Home Reading Searching Subscribe Sponsors Statistics Posting Contact Spam Lists Links About Hosting Filtering Features Download Marketing Archives FAQ Blog From: Milan Straka ucw.cz> Subject: Re: Bug in Data.Map Newsgroups: gmane.comp.lang.haskell.libraries Date: Wednesday 4th August 2010 09:33:15 UTC (over 7 years ago) ```Hi, As some of you know, I am also working on patches for the containers. I actually know about two serious mistakes in the Adams' paper, so the first think I did was set the delta in Map to four. I am able to proof that for delta >= 5 the construction fails. I also think I am able to proof that for delta = 4 the construction works. This does not immediately disqualify Data.Map, because, as in the original paper, the rebalancing should be done after the balance is broken. But see what the Data.Map (and also Data.Set) do: balance :: k -> a -> Map k a -> Map k a -> Map k a balance k x l r | sizeL + sizeR <= 1 = Bin sizeX k x l r | sizeR >= delta*sizeL = rotateL k x l r (4) | sizeL >= delta*sizeR = rotateR k x l r (5) | otherwise = Bin sizeX k x l r where sizeL = size l sizeR = size r sizeX = sizeL + sizeR + 1 On the lines (4) and (5), you can see the rebalancing is done even in the case of sizeR >= delta*sizeL. If the rebalancing is done in the case of broken balance, ie. in sizeR > delta*sizeL, there is a simple counterexample (you will need fixed-width font): 2 (A) 1 5 4 6 3 7 and delete 1. If the rebalancing is done as it is in Data.Map, the subtree in (A) _should_ never be formed, because it _should_ be balanced away when created (one subtree is delta*size of the other). But consider this example (found using the TestMap.hs, I did not know about it): 2 1 8 0 5 9 4 6 10 11 3 7 This is balanced. When deleting 0, we get 8 2 9 1 5 10 11 4 6 3 7 which contains the subtree (A), so deleting 1 once again breaks the balance. If there is interest, I can formulate the proof for ratio = 2 and delta = 4, which is used in Data.Set (and soon in Data.Map). I thought it is not enough to publish (just to correct an error in someone else's paper), so I did not bother doing it yet. Cheers, Milan Straka > Hi all! Taylor Campbell found a bug in Data.Map but wasn't able to post to > this mailing list so I'm submitting this on his behalf. > > ---------------------------- > > Deletion in Data.Map does not always preserve the balance of a tree. > Deletion in Data.Set appears to preserve the balance in some cases > where Data.Map does not; I don't know whether Data.Set always leaves > the tree balanced. I have attached two files to test the balance of > trees after a random sequence of insertions and a pathological > sequence of deletions (deleteMin -- although this is not pathological > for some applications such as priority queues). TestMap.hs reliably > demonstrates for me that deleteMin readily yields an unbalanced tree, > if I supply a size of 10000 to test_map. TestSet.hs does not. The > salient difference between Data.Set and Data.Map, I believe, is the > choice of delta (w in Adams' paper), which is 4 in Data.Set and 5 in > Data.Map. > > Since Adams' paper claims that when alpha (i.e. 1/ratio) is 1/2, w > must exceed about 4.646, this seems suspect. But I haven't analyzed > the reasoning in Adams' paper to find whether his conclusions are > wrong. What I do know is that I can break trees when w is 5, but I > have not been able to break them when w is 4. I also noticed a > comment in Set.hs saying that a value of 4 for w improved performance > on many operations. > > I have also not been able to break trees if I change deletion to use > join rather than balance. But that slows everything down a good deal > more, I believe, than simply changing w from 5 to 4. > _______________________________________________ > Libraries mailing list > [email protected]/* */ > http://www.haskell.org/mailman/listinfo/libraries```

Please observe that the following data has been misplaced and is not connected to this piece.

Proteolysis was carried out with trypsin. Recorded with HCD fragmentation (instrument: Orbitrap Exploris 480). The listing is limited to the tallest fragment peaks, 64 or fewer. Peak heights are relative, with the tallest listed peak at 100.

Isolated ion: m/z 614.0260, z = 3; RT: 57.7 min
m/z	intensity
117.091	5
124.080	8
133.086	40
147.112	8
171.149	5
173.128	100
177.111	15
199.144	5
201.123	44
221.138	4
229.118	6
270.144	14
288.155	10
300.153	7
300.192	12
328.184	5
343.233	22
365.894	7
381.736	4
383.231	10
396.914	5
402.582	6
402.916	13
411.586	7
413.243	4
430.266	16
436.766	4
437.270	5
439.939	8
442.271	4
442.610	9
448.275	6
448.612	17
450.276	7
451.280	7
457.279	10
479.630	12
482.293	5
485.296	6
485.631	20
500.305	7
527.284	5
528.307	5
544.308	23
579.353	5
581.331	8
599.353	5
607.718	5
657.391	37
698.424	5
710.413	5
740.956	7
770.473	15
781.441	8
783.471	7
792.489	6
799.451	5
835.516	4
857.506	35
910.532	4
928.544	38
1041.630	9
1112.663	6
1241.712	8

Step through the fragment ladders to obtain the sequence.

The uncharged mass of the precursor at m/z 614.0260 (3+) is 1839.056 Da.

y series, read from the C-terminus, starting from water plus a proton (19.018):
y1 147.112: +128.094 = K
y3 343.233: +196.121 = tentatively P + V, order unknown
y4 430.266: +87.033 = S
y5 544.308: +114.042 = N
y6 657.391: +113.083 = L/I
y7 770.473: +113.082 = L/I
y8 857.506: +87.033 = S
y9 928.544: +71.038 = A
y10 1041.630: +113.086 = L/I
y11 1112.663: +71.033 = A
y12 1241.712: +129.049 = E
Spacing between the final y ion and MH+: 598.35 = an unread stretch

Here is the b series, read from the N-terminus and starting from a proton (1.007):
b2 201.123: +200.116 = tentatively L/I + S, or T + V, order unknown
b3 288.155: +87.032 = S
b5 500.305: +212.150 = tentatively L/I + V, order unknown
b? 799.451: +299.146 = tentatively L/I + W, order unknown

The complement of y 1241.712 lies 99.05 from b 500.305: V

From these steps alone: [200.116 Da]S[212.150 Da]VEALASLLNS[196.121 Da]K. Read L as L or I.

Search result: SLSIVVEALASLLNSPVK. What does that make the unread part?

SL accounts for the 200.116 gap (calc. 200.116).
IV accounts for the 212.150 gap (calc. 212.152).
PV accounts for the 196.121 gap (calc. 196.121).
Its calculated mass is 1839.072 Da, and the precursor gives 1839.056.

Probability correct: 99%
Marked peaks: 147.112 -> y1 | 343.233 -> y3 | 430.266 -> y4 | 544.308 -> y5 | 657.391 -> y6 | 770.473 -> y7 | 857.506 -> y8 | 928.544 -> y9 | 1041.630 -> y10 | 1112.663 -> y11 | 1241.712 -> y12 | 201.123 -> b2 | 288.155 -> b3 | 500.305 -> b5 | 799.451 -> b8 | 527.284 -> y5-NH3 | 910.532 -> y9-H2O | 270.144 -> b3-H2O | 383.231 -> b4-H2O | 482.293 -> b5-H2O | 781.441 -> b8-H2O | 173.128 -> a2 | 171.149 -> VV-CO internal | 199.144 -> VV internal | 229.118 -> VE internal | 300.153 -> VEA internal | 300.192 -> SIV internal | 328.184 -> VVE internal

CD: 4ms